wed 29/06/2022

CD: Steve Earle & The Dukes - So You Wanna Be An Outlaw | reviews, news & interviews

CD: Steve Earle & The Dukes - So You Wanna Be An Outlaw

CD: Steve Earle & The Dukes - So You Wanna Be An Outlaw

Steve Earle returns to his roots

Steve Earle: a welcome comeback to country music

“So you wanna be an outlaw, better take it from me/ Living on the highway, ain't everything it's supposed to be” sings Steve Earle, a man with no shortage of outlawish credentials, on the opening track of his latest album, with a little help from Willie Nelson.

Recorded in Texas, where Virginia-born Earle did most of his growing up and where he began to play music, So You Wannabe An Outlaw is an acknowledgment of his roots and influences and an “unapologetic” channelling of Waylon Jennings, a fellow Texan with a career as multi-faceted as Earle’s own.

The album’s frame of musical reference is wide: the bluesy “If Mama Could Seen Me”, commissioned by T-Bone Burnett for Nashville, and “Fixin’ to Die”, which Earle describes as “a dark shout from death row”, are part of outlaw mythmaking. “You Broke My Heart” and “Walkin’ in LA” (featuring harmonies by Johnny Bush) tip the Stetson to the sort of country music Earle would have seen on TV as a kid, evocative shades of Nelson, Hank Williams and Patsy Cline. (On “Heart”, Earle sounds eerily like Bob Dylan in his Self Portrait period.) “This is How It Ends”, on which Earle duets with the song’s co-writer Miranda Lambert, is in Dolly Parton/Kenny Rogers territory, while “Sunset Highway” has a Traveling Wilburys feel.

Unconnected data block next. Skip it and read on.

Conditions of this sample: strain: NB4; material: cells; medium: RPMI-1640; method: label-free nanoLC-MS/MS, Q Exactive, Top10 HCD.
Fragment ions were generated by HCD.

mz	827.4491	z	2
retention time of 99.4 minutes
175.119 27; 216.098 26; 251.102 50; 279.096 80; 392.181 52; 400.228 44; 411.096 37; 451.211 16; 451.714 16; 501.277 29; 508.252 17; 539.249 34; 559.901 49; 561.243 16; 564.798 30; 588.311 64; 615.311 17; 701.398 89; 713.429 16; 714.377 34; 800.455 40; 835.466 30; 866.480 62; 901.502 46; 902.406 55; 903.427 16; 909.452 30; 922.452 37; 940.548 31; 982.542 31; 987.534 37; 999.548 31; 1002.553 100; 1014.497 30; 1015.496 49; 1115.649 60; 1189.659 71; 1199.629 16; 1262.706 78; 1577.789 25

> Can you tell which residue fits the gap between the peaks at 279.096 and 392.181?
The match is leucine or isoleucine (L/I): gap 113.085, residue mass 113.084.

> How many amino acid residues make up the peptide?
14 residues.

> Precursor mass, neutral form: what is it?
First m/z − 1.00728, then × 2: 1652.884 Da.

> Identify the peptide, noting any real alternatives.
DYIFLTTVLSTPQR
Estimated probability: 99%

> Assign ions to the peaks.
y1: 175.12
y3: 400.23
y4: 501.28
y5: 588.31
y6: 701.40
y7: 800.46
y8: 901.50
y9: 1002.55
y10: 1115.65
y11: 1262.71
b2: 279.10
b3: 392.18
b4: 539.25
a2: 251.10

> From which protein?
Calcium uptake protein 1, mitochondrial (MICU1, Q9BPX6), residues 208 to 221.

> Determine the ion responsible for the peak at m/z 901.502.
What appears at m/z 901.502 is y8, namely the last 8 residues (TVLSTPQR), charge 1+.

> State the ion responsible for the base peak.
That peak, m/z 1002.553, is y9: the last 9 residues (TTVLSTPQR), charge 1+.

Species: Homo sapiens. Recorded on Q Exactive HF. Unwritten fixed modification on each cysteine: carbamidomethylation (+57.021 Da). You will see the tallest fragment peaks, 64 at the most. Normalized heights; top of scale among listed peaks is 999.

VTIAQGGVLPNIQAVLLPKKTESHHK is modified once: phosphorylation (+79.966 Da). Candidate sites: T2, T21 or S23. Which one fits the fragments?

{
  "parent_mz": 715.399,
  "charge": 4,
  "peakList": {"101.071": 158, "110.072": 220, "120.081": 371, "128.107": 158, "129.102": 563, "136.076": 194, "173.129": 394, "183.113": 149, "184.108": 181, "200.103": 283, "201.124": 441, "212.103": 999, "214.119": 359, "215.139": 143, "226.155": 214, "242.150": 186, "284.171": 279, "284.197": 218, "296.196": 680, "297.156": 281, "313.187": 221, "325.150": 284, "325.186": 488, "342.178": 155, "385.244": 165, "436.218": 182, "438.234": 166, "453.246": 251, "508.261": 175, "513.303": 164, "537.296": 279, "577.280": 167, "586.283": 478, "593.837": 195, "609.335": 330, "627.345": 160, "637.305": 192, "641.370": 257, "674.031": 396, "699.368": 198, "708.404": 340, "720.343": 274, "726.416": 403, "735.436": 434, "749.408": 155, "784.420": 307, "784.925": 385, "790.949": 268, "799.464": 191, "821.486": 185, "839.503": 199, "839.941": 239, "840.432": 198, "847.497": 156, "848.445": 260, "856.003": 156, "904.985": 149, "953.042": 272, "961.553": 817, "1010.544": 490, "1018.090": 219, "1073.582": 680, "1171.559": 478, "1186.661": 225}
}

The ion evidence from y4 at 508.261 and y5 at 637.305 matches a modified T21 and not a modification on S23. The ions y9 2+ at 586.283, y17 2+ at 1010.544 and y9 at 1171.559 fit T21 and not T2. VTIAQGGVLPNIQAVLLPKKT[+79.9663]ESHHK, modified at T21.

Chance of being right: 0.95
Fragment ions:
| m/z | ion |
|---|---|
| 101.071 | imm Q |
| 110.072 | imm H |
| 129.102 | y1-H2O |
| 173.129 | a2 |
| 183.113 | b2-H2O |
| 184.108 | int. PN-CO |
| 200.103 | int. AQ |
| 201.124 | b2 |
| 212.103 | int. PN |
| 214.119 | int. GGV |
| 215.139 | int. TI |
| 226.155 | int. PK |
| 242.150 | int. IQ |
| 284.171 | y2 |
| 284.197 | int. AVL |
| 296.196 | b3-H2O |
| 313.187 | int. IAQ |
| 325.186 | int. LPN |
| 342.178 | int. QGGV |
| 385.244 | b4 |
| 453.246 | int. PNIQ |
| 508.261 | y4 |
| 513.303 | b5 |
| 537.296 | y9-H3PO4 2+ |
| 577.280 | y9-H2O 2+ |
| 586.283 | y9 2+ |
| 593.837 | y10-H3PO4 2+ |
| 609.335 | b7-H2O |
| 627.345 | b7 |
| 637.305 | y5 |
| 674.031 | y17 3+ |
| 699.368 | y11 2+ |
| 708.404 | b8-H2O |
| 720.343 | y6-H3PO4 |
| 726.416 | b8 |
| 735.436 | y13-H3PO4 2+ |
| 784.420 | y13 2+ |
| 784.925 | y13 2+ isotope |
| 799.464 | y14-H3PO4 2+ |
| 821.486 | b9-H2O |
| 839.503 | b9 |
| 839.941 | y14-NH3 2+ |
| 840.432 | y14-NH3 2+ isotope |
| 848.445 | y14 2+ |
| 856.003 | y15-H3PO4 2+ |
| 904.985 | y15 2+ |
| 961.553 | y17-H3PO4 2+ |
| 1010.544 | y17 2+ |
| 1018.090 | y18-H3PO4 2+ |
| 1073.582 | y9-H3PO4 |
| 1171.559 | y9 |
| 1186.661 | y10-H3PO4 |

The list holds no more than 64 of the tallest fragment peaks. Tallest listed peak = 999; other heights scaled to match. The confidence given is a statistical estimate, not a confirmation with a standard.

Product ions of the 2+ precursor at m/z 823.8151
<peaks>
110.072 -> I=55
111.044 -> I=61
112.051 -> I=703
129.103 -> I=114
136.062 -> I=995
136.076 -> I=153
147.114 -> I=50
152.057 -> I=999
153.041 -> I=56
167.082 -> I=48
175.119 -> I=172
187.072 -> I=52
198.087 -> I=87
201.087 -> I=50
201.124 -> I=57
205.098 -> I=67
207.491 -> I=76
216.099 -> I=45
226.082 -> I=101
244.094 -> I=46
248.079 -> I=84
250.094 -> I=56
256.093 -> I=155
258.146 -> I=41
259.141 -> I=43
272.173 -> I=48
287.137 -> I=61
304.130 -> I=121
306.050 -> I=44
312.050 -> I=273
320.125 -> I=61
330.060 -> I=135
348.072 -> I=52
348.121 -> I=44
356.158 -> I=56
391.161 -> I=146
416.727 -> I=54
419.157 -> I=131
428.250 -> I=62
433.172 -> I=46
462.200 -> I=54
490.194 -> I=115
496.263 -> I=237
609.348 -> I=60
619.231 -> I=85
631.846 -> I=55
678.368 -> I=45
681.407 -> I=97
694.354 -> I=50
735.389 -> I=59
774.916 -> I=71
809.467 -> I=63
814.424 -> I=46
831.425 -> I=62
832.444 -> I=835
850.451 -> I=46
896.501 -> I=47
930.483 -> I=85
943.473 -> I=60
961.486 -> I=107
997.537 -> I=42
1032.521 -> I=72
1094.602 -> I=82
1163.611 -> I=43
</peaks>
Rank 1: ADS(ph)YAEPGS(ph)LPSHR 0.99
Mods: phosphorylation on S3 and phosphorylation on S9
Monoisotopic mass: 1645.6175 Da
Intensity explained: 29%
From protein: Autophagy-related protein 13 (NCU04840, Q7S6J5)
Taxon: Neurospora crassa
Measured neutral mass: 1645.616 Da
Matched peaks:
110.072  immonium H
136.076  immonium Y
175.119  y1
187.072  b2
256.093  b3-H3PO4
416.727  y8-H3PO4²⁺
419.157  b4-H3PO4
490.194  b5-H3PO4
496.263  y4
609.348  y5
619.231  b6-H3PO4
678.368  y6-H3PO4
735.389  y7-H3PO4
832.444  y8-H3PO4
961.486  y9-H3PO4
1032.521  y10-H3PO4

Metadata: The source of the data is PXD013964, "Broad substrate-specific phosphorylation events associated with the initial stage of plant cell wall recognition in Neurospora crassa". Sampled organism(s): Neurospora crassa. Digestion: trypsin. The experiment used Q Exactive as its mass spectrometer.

Mournful and evocative, “The Girl on the Mountain” and “Goodbye Michelangelo” are among the album’s highlights, folk balladry showcasing Earle the troubadour whose acoustic picking and plaintive vocal immediately draw the listener in. The latter is an elegiac tribute to his friend and mentor Guy Clark (“Goodbye maestro, Fare thee well/Gone to heaven, been to hell”). In contrast, “The Firebreak Line”, all dirty guitar, tells the story of forest ranger and firefighter Ed Pulaski.

Thirty years after Guitar Town, Earle’s chart-topping debut album that helped define "new country" and which can be seen as a response to Jennings’s Dreaming My Dreams, So You Wannabe An Outlaw is a welcome return to country music by the now New York City-based roots rocker (Earle is working on a stage musical of his 2007 album Washington Square Serenade). Backed as usual by the Dukes, the album features notable work by fiddler Eleanor Whitmore and Ricky Ray Jackson on pedal steel.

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